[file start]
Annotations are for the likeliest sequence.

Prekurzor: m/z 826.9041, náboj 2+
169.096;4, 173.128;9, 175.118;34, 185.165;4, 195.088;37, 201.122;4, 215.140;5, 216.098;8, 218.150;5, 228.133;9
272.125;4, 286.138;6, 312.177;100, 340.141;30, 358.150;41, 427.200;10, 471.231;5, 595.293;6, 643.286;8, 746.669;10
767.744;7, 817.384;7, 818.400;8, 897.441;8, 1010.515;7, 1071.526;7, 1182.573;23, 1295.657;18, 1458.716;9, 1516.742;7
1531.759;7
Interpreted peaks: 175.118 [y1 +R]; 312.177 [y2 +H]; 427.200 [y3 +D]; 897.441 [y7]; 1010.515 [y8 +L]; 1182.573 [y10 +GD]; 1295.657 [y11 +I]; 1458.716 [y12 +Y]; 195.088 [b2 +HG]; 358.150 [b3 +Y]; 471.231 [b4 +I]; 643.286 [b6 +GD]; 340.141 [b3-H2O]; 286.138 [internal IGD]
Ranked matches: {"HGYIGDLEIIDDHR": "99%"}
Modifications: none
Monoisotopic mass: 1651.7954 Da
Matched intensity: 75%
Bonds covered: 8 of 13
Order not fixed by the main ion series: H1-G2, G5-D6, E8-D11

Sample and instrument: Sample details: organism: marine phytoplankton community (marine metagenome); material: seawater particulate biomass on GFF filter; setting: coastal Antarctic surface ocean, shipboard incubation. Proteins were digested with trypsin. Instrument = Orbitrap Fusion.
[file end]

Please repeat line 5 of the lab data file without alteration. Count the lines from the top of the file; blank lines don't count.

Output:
767.744;7, 817.384;7, 818.400;8, 897.441;8, 1010.515;7, 1071.526;7, 1182.573;23, 1295.657;18, 1458.716;9, 1516.742;7